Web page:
Fake work widens the class gap

In my last post about Patient and Family-Centred Care, I made a passing reference to ‘fake work’ – a term I use to describe the administrative busywork required by parents and families in order to access and maintain services. I’ve written about it before but it’s worth repeating.

When I say fake work I am to referring to the paperwork, goal-setting, output measurement, follow-up, assessment etc, required of parents and patients, by institutions and agencies, in order to avail ourselves of their services or to prove that a service is working. Some of it masks as ‘intake’, some of it is job evaluation or monitoring of the employee, some of it is for auditing purposes so that the institution can decide about funding, placement etc. Whatever the institution’s reasons for the paperwork, it only adds to the family’s burdens.

The work of jumping these hurdles is fake because it’s performed by the family for the benefit of the institution, but often framed as some sort of benefit or helpful tool for the family. In addition, the output–the paperwork–serves as a blunt instrument by which a family might inadvertently strip themselves of services. In some cases, service delivery is linked directly to the child’s performance–if the family can’t show on paper that an intervention is successful according to stated criteria, they risk losing their services. Knowing this, form-filling becomes an exercise in creative non-fiction (or outright fiction, depending). I recall walking the line between honest-to-god-truth and good-enough-truth many times.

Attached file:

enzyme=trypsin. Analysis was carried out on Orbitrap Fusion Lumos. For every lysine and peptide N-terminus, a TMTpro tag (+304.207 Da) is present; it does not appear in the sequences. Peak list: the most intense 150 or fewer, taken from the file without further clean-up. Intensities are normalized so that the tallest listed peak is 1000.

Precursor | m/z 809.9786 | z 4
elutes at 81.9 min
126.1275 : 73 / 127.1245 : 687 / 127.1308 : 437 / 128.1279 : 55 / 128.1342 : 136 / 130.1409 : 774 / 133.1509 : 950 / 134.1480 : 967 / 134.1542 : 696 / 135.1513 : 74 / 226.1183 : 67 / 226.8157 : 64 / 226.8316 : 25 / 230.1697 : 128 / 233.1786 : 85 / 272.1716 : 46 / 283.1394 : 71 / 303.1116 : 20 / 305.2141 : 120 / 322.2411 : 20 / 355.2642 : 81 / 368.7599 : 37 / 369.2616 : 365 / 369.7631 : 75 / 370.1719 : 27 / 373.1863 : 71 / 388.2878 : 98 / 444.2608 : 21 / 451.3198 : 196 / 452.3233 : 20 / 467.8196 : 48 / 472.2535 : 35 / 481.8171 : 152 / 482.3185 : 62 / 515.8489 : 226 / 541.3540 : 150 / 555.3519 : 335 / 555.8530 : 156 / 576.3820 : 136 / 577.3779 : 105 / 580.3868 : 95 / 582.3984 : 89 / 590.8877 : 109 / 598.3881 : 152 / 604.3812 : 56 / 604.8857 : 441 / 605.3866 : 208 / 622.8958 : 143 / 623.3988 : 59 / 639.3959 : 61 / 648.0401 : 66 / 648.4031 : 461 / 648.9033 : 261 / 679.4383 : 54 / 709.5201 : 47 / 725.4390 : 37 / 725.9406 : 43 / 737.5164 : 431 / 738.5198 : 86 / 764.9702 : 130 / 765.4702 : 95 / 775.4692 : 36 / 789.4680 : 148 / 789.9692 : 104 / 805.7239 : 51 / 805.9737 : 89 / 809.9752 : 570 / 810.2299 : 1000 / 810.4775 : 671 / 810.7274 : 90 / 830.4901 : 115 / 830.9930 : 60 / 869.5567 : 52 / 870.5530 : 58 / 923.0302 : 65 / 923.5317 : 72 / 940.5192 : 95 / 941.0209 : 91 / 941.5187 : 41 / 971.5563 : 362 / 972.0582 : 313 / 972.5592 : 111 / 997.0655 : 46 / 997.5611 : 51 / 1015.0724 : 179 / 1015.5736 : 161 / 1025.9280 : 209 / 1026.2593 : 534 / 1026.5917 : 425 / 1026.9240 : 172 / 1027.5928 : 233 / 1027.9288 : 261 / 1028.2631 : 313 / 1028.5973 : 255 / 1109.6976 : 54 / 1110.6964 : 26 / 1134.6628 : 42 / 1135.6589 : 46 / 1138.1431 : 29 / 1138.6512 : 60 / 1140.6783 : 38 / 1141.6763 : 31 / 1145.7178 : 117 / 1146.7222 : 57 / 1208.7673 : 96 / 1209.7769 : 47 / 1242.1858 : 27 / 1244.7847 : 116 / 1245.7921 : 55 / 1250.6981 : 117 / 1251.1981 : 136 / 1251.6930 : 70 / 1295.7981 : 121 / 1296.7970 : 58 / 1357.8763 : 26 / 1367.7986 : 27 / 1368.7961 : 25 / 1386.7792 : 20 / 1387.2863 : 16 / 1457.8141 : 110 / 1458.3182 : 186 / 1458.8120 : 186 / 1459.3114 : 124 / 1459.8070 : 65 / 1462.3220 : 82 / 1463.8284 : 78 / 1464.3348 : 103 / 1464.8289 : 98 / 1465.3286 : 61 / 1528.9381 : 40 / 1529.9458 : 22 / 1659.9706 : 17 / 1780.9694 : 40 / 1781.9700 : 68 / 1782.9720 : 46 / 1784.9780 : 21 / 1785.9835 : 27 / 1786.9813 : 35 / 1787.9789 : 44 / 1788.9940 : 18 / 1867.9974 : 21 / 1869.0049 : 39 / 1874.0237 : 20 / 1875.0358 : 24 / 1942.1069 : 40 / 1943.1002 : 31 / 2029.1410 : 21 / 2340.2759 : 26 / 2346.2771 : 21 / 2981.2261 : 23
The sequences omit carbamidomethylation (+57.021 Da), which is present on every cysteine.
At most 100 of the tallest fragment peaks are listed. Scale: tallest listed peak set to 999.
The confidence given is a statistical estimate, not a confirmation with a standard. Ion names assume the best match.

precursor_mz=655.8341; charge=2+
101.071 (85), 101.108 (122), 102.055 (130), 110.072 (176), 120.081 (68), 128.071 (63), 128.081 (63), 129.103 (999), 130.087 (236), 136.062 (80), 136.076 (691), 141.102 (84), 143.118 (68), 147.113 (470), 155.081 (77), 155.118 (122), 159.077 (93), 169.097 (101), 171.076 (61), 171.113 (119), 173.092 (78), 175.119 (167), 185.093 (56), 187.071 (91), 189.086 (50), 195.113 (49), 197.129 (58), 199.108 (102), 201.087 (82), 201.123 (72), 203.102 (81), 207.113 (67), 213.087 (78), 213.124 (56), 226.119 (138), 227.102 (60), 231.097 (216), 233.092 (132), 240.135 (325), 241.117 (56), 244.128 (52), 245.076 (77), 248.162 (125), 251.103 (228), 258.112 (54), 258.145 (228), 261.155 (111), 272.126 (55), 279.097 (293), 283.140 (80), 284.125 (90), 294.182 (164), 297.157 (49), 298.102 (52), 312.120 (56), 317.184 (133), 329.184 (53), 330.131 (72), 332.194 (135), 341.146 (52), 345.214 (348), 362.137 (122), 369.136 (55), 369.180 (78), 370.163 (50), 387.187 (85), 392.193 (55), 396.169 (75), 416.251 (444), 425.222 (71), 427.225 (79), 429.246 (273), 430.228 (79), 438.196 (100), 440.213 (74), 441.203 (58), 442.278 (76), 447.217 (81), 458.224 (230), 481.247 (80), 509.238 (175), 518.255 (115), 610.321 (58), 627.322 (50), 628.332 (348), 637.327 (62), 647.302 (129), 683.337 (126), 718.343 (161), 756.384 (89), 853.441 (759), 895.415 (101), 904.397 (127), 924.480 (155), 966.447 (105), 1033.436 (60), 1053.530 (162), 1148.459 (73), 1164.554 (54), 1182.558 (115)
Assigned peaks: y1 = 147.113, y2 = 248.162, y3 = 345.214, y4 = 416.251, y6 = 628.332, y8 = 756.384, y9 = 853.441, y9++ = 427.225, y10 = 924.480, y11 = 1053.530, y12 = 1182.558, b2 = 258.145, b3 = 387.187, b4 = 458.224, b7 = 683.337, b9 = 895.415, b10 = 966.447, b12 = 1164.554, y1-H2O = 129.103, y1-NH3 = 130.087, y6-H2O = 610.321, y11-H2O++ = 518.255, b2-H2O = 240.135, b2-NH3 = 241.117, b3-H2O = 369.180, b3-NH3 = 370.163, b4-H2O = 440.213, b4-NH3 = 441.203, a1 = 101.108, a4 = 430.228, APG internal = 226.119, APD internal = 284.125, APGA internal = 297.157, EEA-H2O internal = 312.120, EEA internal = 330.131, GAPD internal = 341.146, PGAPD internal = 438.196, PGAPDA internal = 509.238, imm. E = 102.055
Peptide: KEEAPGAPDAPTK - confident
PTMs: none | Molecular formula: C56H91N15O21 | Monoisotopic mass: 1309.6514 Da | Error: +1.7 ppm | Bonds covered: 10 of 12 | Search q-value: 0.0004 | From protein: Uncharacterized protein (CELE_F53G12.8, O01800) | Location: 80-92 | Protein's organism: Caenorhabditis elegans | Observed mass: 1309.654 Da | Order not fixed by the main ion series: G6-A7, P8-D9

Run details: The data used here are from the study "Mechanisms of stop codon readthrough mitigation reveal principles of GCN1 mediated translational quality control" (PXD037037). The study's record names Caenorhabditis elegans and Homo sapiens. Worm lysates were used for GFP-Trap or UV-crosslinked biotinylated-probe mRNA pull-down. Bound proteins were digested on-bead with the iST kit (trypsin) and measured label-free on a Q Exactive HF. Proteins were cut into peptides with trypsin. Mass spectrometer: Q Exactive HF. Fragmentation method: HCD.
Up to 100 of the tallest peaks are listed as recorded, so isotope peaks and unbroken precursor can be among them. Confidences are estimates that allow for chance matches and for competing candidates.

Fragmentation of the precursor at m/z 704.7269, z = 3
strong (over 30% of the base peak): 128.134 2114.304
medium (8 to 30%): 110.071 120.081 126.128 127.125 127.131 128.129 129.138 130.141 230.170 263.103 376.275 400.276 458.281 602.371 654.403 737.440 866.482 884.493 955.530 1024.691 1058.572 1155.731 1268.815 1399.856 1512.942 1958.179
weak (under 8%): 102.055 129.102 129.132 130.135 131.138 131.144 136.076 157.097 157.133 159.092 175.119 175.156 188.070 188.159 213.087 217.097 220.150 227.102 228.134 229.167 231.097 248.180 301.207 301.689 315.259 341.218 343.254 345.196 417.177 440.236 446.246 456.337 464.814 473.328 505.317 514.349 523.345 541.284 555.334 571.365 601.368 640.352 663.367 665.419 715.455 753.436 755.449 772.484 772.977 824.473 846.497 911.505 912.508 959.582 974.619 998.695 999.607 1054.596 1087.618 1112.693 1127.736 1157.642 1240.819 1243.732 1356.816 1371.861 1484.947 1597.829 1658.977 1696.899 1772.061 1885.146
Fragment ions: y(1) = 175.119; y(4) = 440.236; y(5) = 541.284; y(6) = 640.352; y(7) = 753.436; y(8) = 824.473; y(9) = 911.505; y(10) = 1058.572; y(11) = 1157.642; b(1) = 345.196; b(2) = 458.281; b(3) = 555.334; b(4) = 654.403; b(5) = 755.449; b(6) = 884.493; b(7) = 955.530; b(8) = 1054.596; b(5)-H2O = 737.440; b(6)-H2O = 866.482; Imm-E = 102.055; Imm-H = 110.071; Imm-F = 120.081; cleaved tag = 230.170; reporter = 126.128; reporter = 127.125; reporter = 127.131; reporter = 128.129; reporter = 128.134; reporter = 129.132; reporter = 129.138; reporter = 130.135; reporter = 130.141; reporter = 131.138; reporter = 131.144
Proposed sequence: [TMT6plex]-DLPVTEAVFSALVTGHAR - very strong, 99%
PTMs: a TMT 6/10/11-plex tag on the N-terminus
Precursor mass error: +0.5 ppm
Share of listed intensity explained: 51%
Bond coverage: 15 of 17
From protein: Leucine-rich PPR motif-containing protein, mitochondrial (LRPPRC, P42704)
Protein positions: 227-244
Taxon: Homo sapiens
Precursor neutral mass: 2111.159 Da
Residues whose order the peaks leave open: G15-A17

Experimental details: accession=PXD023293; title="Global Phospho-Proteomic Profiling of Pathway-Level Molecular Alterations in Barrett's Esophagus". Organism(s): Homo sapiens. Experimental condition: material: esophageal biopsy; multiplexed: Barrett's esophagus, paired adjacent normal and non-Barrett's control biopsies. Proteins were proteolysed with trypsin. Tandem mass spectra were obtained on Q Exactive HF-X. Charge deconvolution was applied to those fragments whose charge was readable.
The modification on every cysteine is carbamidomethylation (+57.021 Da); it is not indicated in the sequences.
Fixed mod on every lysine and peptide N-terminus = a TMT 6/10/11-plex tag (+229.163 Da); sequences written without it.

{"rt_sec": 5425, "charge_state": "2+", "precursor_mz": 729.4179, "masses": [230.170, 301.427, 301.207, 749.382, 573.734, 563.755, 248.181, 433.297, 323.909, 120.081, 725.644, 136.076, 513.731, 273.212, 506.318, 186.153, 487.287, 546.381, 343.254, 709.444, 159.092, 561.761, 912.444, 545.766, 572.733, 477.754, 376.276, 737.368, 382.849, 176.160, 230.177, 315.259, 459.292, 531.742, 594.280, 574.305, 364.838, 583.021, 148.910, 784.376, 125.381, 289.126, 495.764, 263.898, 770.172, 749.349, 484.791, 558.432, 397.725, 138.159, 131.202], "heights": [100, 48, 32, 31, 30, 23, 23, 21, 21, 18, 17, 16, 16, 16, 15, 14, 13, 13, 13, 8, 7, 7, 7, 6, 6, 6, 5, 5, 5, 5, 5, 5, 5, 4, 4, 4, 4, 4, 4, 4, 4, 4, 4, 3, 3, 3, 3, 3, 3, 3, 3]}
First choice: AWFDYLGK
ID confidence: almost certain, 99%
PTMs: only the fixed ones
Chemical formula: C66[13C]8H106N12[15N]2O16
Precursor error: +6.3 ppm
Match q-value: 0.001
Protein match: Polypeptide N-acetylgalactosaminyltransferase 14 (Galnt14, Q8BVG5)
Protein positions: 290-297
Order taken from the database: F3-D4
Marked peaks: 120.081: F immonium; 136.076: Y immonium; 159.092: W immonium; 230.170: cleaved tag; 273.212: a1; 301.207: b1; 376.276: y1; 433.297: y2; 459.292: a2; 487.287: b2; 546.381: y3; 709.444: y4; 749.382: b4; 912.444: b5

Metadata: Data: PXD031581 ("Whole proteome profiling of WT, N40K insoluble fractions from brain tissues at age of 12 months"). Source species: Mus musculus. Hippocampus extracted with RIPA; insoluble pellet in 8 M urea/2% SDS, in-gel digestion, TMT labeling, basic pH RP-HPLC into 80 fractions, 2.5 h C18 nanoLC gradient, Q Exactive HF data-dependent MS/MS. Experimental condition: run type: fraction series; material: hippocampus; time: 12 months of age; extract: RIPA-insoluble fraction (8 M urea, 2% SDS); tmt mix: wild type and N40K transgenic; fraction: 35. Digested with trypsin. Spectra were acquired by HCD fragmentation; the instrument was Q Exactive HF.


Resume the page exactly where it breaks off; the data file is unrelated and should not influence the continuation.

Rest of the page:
Again, as with many Patient and Family-Centred Care initiatives, fake work primarily serves the institution–it’s their requirement, not the family’s–and ends up discriminating against all sorts of people: those who don’t speak English, those who work all day, those with other children, those without community supports. Frankly, disadvantage goes to anyone who is not an educated, middle-class, stay-at-home parent.

To be clear, I’m not referring to the services themselves. Whether the therapies and interventions themselves are useful is beside the point. The commentary here is that the extensive requirements to report and justify and prove eligibility over and over again encourages parents to bend the reporting of their situations to fit the criteria. Parents who are successful at obtaining services for their children know how to work the system and say what the administrators or assessors want to hear. Parents who are good at completing the forms get more services and resources. In this current environment of brutal service delivery rationing, those who are not good at fake work, and who arguably likely need more support, end up with less.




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